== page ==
If your smoke alarm started beeping for no reason, you’d probably head out to the hardware store and buy a new one. Indeed, as part of the City of Ottawa’s “Wake Up! Get a Working Smoke Alarm” program, residents are urged test their smoke detector and change the battery twice a year. But apparently it took a $562,000 fine to wake up City staff.

In this case, it wasn’t about smoke detectors but, rather, the alarm system that would have alerted staff as 764 million litres of sewage poured into the Ottawa river.

According to the recent report by Ottawa’s Auditor General Alain Lalonde, in August 2006 sewage continued to flow into the Ottawa river for twelve days after a storm ended. It only stopped when a staff technician noticed an anomaly in the flow monitoring data.

So what went wrong? City management blatantly ignored best practices. Nearly 40 years ago, the American Public Works Association (APWA) reported that the type of equipment used by the City required, “a continuous preventive maintenance program in order to function properly,” and and made two recommendations:

  • Inspections once per week and after each storm, and in no case less frequent than twice per month; and,
  • After each storm.

Despite these recommendations, in 2001, following Ottawa’s municipal amalgamation, inspections were reduced to once per month and none after rain events. And, as if ignoring recommended inspections wasn’t bad enough, the auditor general points out another shocking problem:

“The former Regional Municipality of Ottawa-Carleton (RMOC) had a system of alarms on these regulators. The alarms were connected to the pagers of the program managers and supervisors in the sewer maintenance system. The alarms would go off frequently and a number of false alarms occurred. Shortly after amalgamation, the alarm system was allowed to fail and was never repaired. During interviews for the audit, the Manager, WDSD and Program Manager, Sewer Maintenance acknowledged responsibility for the decision to reduce the frequency of inspections and to not replace the alarm system.”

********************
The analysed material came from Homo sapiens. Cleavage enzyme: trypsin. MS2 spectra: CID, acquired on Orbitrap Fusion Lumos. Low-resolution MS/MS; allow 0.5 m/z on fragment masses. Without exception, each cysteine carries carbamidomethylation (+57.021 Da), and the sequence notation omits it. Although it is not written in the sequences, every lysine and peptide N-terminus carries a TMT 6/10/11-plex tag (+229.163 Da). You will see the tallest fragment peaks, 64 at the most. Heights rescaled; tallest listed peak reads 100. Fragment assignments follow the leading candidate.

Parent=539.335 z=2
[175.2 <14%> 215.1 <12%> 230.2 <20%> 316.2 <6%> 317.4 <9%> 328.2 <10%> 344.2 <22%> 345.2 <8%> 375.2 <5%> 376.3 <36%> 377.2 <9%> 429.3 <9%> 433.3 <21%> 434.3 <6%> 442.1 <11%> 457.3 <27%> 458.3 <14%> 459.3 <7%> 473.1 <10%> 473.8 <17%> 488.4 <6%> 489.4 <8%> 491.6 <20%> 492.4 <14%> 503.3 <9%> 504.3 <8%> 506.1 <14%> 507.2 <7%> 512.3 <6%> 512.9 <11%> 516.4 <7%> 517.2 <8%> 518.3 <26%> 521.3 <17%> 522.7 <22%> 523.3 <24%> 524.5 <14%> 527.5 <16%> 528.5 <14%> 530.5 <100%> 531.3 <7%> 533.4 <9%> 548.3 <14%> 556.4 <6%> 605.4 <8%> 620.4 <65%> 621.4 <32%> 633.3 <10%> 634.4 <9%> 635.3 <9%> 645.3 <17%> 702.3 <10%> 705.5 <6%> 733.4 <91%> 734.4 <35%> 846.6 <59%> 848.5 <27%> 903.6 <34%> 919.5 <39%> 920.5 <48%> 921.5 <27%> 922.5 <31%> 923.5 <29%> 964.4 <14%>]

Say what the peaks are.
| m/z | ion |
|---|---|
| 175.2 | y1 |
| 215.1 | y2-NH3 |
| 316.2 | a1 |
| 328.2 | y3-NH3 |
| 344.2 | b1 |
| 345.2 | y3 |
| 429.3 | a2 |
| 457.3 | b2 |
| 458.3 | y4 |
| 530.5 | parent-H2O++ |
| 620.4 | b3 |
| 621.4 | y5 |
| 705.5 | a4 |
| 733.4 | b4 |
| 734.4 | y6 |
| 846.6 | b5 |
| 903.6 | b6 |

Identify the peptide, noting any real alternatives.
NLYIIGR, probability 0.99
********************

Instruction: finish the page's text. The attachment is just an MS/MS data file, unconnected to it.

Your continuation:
From a security perspective, this type of scenario is far too common: Best practices were ignored, security controls were removed and the combination resulted in a high level of risk that was not recognized until it was too late. While the managers involved should obviously have known better (and, since three of them were subsequently fired, it would appear that someone at the City agrees), incidents like this are usually indicative of a much larger problem — and that’s unfortunately where Lalonde’s report falls short.

If the City of Ottawa had a good risk management framework in place these critical changes would have triggered an updated risk assessment, the increased risk would have been immediately obvious and action would have been taken to reduce the risk. Accidents happen but this was no accident. The City of Ottawa failed its citizens on several levels. Hopefully, they’re awake now.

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